You might have realized that not all courses within Environmental Economics are mandatory. Actually only very few are. That offers you the opportunity to specialize the way you want to, but honestly: you’re also spoilt for choice. During my first year I more or less followed the recommended track. Still, I think reading about how I felt about my elective courses might help you guys making your decision. I will post about each of the 5 subjects I took last year before the application deadline on October, 17th (See antagning/ universityadmission for more information).
These are Management of Biological Resources, Macroeconomic Theory, Econometric Theory, Applied Econometrics & Topics in Econometrics.
Management of Biological Resources
After Analytical Methods and Microeconomics I was really excited about having my first course at SLU one year ago. Not that the first two courses weren’t interesting, but still I was thrilled to finally learn more about natural resources.
Regarding the content, the course equipped us with many basic definitions and distinctions between different types of resources, applied mathematical tools on resource economics and had a strong focus on time extension. Each week had a certain topic on which we had lectures as well as seminars (exercise sessions). The first of these topics was forestry, which mainly dealt with optimal rotation lengths of planting and harvesting forest. After that we learnt about fishery, especially about differing impacts in open access versus private fishery models. This part also included a discussion of various policy instruments. Following that we talked about nonrenewable resources and how these should (or should not) be extracted. Also, sustainability has become a big buzzword during the last years, so of course there was one week dedicated to that as well. Here the emphasis was on ethics, welfare economics and different concepts of sustainability. The last class was about stock pollutants and mainly explained how the use of resources can lead to stocks of various pollutants and which policies there are to counter this process (like emission taxes or permit trading).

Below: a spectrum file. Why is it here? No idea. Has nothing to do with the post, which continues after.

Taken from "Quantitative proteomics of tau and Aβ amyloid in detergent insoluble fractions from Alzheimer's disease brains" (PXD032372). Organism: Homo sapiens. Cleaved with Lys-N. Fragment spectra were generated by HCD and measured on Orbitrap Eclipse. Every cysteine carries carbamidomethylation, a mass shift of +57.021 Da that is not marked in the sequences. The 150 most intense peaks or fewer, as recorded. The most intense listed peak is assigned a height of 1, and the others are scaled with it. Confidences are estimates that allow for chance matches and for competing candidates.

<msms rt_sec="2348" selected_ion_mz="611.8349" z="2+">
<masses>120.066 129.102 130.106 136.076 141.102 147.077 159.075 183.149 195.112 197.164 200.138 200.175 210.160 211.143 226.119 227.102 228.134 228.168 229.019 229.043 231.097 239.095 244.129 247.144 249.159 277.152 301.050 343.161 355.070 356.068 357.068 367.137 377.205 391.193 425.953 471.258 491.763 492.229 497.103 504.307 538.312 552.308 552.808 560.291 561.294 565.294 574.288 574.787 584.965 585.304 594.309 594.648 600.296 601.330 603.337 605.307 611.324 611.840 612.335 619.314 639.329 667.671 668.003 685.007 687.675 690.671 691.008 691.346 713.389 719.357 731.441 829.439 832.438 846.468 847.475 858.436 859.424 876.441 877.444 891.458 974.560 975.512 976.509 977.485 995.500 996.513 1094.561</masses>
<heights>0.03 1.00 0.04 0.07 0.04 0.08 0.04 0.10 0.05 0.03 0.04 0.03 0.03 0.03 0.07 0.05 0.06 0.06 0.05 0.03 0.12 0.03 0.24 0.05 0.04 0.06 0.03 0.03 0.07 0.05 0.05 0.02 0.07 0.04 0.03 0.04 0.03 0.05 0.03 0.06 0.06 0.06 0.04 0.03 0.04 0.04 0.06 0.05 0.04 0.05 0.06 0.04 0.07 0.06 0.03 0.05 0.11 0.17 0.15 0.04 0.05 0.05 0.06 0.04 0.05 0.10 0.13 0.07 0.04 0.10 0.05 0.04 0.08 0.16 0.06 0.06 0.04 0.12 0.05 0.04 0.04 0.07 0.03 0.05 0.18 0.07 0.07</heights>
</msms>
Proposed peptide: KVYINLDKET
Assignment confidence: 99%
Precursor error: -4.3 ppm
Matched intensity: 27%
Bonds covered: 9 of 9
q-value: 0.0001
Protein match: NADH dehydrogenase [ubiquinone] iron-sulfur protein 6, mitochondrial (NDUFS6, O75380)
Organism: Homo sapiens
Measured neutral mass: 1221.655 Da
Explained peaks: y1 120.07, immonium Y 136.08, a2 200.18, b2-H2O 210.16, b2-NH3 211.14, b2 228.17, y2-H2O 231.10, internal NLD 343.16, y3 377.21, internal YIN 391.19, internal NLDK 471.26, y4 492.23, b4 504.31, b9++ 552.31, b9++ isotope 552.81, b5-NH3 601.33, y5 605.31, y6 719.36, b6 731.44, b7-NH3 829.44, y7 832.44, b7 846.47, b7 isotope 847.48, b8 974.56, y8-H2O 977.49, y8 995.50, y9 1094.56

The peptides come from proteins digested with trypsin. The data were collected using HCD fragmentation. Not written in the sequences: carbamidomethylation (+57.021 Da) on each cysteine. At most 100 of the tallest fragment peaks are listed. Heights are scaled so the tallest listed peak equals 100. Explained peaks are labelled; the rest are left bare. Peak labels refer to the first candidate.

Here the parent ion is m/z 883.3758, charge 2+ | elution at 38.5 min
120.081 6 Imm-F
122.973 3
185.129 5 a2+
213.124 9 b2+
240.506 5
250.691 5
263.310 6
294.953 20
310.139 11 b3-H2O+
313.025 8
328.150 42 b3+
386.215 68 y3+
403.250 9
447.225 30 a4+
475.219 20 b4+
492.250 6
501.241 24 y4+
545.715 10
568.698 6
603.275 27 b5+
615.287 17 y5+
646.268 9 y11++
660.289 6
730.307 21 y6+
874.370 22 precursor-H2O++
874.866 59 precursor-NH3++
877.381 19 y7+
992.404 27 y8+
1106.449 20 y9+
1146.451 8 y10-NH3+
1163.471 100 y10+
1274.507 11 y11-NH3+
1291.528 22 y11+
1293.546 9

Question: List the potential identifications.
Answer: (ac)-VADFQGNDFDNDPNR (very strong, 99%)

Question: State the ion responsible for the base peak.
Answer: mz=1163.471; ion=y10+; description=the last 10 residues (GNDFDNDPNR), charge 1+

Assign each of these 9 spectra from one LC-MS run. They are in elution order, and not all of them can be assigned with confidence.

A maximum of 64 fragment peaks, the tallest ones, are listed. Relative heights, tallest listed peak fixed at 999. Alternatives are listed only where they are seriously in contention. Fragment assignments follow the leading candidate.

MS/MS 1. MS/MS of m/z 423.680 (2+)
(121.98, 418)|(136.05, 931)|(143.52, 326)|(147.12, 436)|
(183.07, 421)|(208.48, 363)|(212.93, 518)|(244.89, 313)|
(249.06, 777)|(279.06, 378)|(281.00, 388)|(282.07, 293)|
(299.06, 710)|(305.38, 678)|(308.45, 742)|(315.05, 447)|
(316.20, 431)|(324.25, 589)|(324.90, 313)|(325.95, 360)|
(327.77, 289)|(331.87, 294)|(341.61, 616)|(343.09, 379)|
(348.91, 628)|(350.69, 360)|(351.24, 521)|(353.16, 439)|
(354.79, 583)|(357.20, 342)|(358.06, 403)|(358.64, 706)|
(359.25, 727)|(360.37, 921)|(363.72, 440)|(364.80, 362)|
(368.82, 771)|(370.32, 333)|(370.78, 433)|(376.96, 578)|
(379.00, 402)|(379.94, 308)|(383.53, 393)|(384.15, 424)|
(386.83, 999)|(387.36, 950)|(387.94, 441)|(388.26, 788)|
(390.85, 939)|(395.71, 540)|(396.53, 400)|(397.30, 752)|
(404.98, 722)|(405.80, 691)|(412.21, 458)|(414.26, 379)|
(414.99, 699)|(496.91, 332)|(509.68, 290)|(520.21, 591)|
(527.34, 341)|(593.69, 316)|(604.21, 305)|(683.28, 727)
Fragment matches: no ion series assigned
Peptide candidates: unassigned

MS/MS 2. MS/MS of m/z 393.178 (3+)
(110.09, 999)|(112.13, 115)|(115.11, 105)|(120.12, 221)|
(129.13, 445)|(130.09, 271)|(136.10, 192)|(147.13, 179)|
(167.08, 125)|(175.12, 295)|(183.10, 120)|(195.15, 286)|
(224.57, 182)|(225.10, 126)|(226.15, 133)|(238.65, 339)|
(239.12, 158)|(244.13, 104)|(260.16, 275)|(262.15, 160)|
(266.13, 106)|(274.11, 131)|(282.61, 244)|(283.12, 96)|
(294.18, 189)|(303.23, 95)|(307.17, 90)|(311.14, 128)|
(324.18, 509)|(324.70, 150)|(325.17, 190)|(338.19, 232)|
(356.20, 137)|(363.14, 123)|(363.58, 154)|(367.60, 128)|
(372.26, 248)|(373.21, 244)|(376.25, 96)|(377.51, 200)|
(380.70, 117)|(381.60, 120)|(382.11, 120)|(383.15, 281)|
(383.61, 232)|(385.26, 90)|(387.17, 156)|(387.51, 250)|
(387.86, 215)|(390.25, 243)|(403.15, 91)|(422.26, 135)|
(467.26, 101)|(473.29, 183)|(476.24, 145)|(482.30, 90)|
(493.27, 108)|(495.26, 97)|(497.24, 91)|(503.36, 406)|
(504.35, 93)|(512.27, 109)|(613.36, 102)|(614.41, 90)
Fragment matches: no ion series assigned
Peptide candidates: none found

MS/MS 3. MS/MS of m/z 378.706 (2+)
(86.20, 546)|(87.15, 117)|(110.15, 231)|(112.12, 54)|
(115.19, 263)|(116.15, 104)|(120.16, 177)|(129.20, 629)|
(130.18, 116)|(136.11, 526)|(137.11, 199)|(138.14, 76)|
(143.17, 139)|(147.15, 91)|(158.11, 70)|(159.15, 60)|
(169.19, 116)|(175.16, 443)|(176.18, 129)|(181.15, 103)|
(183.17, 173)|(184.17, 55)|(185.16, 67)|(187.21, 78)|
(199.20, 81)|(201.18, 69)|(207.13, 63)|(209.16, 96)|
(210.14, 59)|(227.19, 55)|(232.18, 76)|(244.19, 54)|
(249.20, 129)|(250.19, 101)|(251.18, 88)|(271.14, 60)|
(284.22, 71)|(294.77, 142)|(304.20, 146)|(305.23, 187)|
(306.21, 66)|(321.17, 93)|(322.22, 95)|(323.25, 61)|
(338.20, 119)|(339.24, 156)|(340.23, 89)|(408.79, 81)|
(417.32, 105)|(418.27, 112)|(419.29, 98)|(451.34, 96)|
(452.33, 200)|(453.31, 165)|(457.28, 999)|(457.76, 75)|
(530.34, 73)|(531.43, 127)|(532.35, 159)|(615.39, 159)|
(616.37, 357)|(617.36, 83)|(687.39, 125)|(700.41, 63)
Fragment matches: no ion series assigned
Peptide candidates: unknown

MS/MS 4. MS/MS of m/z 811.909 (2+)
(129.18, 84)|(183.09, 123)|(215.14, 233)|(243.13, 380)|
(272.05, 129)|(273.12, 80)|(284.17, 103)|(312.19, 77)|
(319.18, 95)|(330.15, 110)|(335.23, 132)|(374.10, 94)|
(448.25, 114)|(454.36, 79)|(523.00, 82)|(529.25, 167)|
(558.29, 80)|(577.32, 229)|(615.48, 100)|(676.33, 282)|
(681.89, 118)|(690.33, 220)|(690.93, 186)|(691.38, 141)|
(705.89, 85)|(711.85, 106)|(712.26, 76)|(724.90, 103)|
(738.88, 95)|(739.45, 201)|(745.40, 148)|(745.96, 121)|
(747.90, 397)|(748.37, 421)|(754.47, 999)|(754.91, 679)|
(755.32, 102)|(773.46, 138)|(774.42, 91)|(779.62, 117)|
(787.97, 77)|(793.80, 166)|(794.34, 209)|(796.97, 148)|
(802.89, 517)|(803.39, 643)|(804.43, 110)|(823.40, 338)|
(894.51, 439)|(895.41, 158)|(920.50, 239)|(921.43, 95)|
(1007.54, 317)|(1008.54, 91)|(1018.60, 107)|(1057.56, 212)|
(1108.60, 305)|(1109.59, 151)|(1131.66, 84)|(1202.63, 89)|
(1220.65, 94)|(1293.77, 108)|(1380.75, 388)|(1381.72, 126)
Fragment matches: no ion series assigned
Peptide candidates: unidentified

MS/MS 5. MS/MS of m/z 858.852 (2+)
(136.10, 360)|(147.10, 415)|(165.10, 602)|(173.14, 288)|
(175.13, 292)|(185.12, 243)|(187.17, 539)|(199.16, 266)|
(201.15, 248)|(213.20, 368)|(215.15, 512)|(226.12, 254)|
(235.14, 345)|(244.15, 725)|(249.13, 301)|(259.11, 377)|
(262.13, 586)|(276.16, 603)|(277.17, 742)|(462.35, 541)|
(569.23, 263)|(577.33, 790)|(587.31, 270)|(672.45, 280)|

In my opinion the course covered quite a broad range of topics, albeit rather superficial. So for me – who had never done any resource management before – it felt like a good introduction. However, if you have done some of the above-mentioned topics before, it might be a bit repetitive. Another interesting point is that even though Prof. Ing-Marie Gren is the course leader, all lectures and seminars were held by advanced PhD students.
The class size was quite small (< 10 students), which enabled an intense and open learning environment. Apart from that and the highly interesting content, I liked the application of economic modelling on environmental issues the most.
If you think that sounded interesting I would really recommend you to take this course. Feel free to comment if you have further questions about this! Also you will find more information at the course page.